Whether you're white hat, black hat, or some shade in-between, navigating through a network is a core part of hacking. To do that, we need to be able to explore a network to discover the addresses of gateways, interfaces, and other attached devices. When ifconfig just isn't enough, you can steer your way around a network with a convenient tool called Ship, the script for everything IP.
Created by Sotirios Roussis, Ship is a portmanteau of "shell" and "IP" and it's literally a shell script that displays network addresses. However, that description doesn't really give it justice. Ship is a very handy tool. I like to think of it as a one-stop-shop for basic network reconnaissance and addressing.
Ship can display everything from the gateway IP address to the IP and MAC addresses of all the active devices on a network. It can do simple things like ping and traceroute, as well as more sophisticated things like listening in on ports and calculating binary and hex information about an IP. The command syntax in Ship is simple and straightforward, and I recommend it to everyone who finds themselves poking around Wi-Fi networks via terminal on a regular basis.
In this tutorial, I'm using Black Arch Linux, so the commands may be slightly different if you're using Kali or another Linux distribution.
Depending on what repositories your package manager checks, you might be able to install Ship directly with a simple apt-get or equivalent command. On my system, this wasn't the case, so I'm going to detail how to install Ship manually.
First, we need to install the appropriate dependencies. To do this, use the following command in Black Arch.
pacman -S gawk grep iproute2 mtr iputils sed traceroute wget
If you're using a Debian-based system like Kali, this command should work the same if you replace pacman -S with apt-get install and iputils with iputils-ping.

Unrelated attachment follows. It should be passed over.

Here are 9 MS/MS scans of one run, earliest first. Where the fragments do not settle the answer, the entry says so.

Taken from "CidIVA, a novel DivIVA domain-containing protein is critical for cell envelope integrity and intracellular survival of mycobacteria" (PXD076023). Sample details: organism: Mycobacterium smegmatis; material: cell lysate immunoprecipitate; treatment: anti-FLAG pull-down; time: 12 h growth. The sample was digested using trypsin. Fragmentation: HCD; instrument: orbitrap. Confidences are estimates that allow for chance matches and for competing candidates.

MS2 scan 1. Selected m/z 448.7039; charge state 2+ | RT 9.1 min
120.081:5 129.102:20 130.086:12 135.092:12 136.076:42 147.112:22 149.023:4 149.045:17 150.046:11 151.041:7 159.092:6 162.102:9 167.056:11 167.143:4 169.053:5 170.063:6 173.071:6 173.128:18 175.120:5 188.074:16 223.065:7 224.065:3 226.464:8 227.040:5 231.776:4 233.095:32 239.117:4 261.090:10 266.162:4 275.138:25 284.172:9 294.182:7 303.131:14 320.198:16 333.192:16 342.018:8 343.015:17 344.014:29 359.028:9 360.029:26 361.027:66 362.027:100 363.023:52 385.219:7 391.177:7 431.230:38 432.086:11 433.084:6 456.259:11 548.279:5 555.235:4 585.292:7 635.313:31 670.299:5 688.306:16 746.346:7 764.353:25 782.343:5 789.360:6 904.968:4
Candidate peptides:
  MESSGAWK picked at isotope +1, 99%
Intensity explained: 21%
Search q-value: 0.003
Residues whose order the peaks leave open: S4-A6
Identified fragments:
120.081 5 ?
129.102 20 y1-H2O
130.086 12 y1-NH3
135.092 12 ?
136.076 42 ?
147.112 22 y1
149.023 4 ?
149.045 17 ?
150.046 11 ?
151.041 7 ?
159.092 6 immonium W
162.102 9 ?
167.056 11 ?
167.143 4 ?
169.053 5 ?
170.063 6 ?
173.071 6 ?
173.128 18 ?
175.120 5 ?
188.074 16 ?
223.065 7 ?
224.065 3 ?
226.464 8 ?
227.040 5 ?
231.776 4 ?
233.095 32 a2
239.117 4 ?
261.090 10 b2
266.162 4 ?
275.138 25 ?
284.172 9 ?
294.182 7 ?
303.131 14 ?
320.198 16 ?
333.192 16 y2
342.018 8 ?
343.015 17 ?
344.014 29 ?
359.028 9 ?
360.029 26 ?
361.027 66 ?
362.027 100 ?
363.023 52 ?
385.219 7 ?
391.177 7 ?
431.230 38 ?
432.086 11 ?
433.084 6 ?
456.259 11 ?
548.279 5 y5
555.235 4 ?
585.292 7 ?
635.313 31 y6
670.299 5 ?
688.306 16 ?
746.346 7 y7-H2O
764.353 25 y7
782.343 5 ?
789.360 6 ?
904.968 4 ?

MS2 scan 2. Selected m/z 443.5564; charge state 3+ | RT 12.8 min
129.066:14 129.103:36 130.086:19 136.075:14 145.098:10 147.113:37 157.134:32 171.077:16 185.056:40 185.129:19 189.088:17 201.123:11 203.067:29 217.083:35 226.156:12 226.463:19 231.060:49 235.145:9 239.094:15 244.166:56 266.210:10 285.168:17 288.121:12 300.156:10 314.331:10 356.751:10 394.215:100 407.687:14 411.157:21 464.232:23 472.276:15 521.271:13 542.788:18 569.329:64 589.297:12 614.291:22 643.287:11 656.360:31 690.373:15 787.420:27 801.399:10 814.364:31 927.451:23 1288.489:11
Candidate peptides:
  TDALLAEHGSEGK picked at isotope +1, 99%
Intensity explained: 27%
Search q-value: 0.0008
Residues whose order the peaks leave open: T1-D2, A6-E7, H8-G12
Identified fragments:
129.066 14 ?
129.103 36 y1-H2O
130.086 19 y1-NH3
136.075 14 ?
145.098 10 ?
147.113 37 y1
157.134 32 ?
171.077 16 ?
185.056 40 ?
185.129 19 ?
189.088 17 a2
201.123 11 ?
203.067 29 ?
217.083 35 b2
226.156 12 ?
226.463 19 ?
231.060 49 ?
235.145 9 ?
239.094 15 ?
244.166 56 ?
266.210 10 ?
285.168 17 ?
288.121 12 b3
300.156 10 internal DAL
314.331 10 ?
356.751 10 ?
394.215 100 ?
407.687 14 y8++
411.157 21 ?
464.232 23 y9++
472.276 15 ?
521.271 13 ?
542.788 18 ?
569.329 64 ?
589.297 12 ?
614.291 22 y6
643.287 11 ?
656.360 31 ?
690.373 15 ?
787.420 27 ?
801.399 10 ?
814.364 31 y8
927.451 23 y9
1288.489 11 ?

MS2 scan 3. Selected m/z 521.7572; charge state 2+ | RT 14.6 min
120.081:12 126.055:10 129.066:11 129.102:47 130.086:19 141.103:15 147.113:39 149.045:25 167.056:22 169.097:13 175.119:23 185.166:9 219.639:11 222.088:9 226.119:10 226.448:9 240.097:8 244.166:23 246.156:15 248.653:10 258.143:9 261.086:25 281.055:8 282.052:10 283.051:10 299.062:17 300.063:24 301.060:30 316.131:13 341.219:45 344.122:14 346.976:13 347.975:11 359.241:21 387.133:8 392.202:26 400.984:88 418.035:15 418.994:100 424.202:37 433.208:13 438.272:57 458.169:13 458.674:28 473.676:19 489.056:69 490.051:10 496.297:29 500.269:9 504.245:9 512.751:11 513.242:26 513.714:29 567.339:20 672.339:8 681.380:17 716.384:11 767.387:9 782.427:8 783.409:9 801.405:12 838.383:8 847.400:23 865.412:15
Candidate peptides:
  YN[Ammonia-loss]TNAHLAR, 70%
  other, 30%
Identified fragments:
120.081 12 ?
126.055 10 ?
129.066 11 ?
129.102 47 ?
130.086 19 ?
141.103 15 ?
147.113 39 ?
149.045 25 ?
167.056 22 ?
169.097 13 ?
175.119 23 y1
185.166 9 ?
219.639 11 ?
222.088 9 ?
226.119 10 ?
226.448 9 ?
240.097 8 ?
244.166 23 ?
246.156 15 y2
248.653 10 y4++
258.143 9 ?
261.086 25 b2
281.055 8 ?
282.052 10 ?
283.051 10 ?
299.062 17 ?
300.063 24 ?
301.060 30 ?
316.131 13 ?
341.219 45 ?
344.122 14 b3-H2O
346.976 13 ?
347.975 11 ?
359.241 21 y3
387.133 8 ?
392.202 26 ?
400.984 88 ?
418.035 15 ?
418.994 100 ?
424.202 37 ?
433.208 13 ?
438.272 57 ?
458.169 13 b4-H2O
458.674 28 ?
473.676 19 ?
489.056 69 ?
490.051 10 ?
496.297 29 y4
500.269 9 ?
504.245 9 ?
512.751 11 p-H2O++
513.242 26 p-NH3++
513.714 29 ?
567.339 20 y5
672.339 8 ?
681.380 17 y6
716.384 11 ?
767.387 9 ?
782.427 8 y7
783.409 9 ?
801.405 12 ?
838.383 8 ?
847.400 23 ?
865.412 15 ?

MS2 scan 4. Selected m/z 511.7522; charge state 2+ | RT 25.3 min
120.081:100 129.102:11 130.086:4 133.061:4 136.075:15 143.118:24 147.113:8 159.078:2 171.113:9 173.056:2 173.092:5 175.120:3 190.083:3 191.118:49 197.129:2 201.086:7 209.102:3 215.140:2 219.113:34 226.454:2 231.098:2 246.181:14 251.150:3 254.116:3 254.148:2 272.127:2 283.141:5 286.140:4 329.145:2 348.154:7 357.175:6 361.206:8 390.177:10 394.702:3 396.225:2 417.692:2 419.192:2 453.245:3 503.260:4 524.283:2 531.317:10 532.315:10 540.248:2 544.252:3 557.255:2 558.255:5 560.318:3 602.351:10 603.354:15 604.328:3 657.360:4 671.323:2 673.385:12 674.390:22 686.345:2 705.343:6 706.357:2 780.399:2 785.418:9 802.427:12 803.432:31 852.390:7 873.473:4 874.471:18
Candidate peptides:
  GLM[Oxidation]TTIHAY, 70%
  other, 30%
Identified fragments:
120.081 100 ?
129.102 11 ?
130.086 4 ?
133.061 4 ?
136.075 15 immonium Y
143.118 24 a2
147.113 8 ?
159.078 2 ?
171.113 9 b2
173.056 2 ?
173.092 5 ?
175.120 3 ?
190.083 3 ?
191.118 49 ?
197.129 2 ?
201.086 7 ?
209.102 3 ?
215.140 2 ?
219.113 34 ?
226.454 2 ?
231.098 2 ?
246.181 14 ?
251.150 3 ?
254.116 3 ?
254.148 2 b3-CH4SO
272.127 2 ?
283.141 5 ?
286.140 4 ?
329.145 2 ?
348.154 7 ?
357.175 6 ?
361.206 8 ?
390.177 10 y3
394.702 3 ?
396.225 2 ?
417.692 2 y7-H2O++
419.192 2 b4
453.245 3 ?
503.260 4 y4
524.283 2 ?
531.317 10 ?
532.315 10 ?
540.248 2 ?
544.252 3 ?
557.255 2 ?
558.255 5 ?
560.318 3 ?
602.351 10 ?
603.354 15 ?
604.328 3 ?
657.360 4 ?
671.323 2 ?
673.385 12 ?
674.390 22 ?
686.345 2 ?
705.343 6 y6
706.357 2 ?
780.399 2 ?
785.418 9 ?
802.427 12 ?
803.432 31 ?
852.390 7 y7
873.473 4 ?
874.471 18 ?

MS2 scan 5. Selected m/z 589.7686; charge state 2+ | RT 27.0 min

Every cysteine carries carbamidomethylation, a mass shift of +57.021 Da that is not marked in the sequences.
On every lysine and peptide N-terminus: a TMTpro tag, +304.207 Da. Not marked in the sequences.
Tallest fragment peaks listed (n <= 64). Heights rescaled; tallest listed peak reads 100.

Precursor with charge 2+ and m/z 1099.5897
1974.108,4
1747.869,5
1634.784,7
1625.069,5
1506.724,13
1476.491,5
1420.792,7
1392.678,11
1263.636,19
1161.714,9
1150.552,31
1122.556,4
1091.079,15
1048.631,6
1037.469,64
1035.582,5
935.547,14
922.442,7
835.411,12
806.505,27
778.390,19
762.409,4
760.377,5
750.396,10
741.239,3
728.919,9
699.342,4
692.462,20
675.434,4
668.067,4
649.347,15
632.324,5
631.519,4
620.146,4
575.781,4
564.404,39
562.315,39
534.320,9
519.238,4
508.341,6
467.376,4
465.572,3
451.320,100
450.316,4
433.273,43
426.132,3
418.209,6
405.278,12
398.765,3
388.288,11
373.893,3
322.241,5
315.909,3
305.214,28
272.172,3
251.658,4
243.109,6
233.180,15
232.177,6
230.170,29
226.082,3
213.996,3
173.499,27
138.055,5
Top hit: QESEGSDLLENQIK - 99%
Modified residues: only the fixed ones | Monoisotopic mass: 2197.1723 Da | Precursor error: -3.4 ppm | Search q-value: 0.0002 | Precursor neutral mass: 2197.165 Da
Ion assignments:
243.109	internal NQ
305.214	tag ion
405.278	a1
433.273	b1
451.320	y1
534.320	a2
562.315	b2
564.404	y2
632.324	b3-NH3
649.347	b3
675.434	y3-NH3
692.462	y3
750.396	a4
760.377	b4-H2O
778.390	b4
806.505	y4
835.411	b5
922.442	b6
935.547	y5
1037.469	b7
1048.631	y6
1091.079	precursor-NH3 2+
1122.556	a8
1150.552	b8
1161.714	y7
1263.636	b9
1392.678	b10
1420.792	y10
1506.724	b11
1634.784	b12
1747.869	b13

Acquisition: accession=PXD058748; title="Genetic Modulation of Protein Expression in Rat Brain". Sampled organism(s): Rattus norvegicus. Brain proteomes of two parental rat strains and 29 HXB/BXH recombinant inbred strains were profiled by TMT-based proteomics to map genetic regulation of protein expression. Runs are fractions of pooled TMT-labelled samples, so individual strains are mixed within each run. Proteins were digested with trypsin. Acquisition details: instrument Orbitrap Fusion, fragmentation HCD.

In my case, all of these packages were already installed, but it doesn't hurt to check. If you already have them installed like I did, the command will update them instead, which is always a good thing.
After we install the dependencies, we need to clone the GitHub repository. I chose to do this in the root directory of my Linux system, so it will be downloaded into /root/ship. Use the following command in a terminal window to download Ship directly from GitHub.
git clone --branch=master https://github.com/xtonousou/ship.git
This will download the ship.sh shell file into /root/ship. As is, we won't be able to call Ship simply by typing ship into the terminal. To do this, navigate to Ship's directory with cd /root/ship and then copy ship.sh and rename it to ship by typing cp ship.sh ship into a terminal window.
This lets us type ship instead of having to type ship.sh. Then, to add it to the PATH variable everytime the terminal runs, by typing:
echo 'export PATH=/root/ship:$PATH'>>~/.bashrc
Now that we've installed Ship, let's browse some of its features. One of Ship's most handy uses is that it can quickly serve up the exact information about the network we need without displaying superfluous information. For instance, if all we want is to find just the name of the active network interface connected to our device, type ship -i.